Over the last decade, a controversial question has surrounded the Purple Heart: do veterans with post-traumatic stress disorder deserve it?
The Pentagon currently does not award Purple Hearts to veterans suffering from PTSD. Supporters of this policy argue physical wounds have always determined eligibility for the Purple Heart. Some believe the science regarding PTSD is too primitive; indeed symptoms can be difficult to diagnose, and objective tests remain elusive. There are concerns that some veterans might attempt to fake the diagnosis.
But critics say that denying Purple Hearts to these veterans reinforces the stigmatization of mental illness—in other words, that conditions of the mind are less real than conditions of the body. As a physician who has worked with veterans suffering from PTSD, I can tell you the manifestations of this condition are very real. Symptoms can include flashbacks, paralyzing anxiety, hypervigilance, and self-harm.
Whether veterans with PTSD receive the Purple Heart has the potential to shape both the policies and the perceptions surrounding mental health in this country.
According to the Department of Veterans Affairs, PTSD afflicts up to one in five veterans from Iraq and Afghanistan in a given year, and as many as one in three veterans from earlier conflicts like Vietnam during their lifetime. As of 2013, roughly 400,000 veterans affiliated with the VA carried this diagnosis. These figures suggest psychological trauma is a staggering, but often unrecognized, burden on our troops.
To propel this reform, a growing number of supporters seek to change the name to“post-traumatic stress injury.” After all, advocates say, PTSD stems from exposure to external trauma, much like any physical injury. Many veterans internalize the term “disorder” as being shameful, hiding the diagnosis from colleagues, family, and friends. As a result, these brave soldiers often don’t get the care they need and suffer alone.
This debate drew national attention in 2008 when Secretary of Defense Robert Gates vowed to look into the matter. The proposal attracted a wide range of opponents, including veterans groups and the New York Times editorial board.
In 2009, the Department of Defense announced it would not award Purple Hearts for the condition, citing many of the above concerns
But a great deal has changed in the near-decade since that ruling. We now know more about PTSD than ever before. New findings suggest PTSD may stem from physical damage to the brain, much like chronic traumatic encephalopathy in the National Football League. Researchers have novel insights into the role that blast waves and traumatic brain injury play in its development. Suicide among veterans has become a national crisis, and we’ve learned those with PTSD have markedly increased risk for suicidal thoughts and behaviors.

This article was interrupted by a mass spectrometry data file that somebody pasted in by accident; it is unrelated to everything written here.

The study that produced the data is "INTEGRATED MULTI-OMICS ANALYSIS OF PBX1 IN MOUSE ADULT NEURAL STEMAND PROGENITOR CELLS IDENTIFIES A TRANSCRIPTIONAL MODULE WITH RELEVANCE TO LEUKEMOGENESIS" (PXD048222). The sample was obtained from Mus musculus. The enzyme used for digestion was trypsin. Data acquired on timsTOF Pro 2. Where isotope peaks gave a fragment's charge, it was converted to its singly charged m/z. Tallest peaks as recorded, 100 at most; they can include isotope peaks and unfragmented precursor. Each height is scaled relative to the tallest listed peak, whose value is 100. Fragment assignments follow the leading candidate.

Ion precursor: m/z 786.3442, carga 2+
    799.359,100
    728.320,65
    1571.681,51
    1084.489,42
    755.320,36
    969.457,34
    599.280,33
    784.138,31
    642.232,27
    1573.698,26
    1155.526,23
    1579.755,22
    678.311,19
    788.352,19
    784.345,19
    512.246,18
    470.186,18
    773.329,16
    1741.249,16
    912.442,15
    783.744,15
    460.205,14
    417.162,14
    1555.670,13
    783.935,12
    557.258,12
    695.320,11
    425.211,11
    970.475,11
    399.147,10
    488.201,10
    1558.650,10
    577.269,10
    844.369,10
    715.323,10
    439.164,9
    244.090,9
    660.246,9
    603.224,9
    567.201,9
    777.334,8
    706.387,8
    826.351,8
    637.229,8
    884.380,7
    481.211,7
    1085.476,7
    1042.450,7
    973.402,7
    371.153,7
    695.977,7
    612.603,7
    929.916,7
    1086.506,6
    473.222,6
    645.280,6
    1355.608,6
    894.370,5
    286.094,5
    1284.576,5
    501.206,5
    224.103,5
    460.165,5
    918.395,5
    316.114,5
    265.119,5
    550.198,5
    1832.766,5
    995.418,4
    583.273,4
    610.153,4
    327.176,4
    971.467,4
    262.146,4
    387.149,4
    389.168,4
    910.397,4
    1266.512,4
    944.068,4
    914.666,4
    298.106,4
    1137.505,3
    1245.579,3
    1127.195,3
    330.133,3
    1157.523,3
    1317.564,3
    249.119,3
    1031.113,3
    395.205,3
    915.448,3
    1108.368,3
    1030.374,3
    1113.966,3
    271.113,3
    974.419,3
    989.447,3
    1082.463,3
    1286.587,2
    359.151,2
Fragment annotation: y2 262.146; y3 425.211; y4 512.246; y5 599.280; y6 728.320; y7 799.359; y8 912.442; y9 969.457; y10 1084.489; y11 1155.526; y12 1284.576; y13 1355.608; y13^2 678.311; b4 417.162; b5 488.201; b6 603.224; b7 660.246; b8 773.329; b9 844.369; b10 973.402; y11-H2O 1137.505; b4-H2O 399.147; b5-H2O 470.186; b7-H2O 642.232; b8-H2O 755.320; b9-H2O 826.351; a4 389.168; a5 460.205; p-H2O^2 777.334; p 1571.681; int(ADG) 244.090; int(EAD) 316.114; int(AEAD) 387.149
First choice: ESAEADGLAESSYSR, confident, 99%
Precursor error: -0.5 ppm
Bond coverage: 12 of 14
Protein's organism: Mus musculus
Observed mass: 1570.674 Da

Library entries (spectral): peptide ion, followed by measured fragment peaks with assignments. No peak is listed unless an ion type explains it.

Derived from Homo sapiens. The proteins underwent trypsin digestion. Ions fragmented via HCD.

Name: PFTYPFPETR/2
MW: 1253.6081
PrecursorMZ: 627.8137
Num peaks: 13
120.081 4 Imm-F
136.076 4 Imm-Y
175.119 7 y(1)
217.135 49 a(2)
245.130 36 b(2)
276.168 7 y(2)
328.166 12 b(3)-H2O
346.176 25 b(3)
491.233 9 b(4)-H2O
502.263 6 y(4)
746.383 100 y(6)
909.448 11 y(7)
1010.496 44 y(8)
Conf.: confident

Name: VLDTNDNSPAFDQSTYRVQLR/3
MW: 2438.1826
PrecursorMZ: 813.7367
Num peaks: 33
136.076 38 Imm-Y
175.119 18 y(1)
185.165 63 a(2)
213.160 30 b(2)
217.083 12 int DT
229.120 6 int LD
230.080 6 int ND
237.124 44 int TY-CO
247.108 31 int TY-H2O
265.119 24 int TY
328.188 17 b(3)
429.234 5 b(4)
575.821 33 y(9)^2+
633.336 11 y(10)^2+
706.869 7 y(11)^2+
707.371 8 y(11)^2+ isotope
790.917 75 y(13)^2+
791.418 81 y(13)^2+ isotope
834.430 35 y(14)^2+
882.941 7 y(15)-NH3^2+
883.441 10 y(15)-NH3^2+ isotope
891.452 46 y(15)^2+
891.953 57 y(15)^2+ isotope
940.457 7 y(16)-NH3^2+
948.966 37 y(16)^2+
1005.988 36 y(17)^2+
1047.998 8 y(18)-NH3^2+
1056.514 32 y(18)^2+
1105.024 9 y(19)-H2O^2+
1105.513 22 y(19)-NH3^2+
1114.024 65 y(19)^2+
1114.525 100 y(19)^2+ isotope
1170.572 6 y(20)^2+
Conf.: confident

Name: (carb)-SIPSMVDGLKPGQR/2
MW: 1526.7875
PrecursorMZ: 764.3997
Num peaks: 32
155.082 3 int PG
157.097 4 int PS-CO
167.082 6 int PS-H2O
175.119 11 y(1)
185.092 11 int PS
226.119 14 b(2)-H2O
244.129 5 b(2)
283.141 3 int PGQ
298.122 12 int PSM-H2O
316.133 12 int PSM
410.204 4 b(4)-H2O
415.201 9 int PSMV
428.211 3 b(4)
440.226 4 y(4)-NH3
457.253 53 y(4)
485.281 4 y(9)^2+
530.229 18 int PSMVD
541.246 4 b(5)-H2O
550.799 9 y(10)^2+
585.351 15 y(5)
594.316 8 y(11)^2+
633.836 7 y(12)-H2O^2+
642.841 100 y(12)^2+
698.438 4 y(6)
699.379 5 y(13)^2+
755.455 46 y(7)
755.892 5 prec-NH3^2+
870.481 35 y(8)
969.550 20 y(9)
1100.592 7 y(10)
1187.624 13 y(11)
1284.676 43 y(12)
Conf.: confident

The ranks of those supporting Purple Hearts for PTSD has swelled, including public endorsements from the National Alliance on Mental Illness, mental health experts, and outspoken veterans. In fact, during 2011, branches of the military expanded Purple Heart eligibility for those who sustained concussions or mild traumatic brain injuries; but again, PTSD was left aside.
Some argue veterans with psychological conditions should receive a separate award. In 2009, a former Marine captain proposed the creation of a “Black Heart” medal for those suffering from PTSD. This might be a step forward, as veterans with PTSD would receive some degree of recognition. Still, separating physical injuries from psychological ones perpetuates the notion that conditions of body and mind are unequal.
The Purple Heart is a precious award that should not be taken lightly. My late grandfather received one after he was wounded by shrapnel in Europe during World War II, and it’s a badge of honor for our family. Handing out this medal to anyone with mild anxiety, depression, or sleeplessness could undermine its inherent value.
But that doesn’t mean we should ignore the mental toll of war.
In 1943, Lieutenant General George S. Patton Jr. famously slapped shell-shocked soldiers during the invasion of Sicily, disgusted by their “cowardice.” Nearly 75 years later, we’ve made huge strides in our understanding behind the neuroscience and the implications of these psychological injuries; yet more can still be done to acknowledge the wounds these warriors bear.
Nathaniel P. Morris is a resident physician in psychiatry at the Stanford University School of Medicine.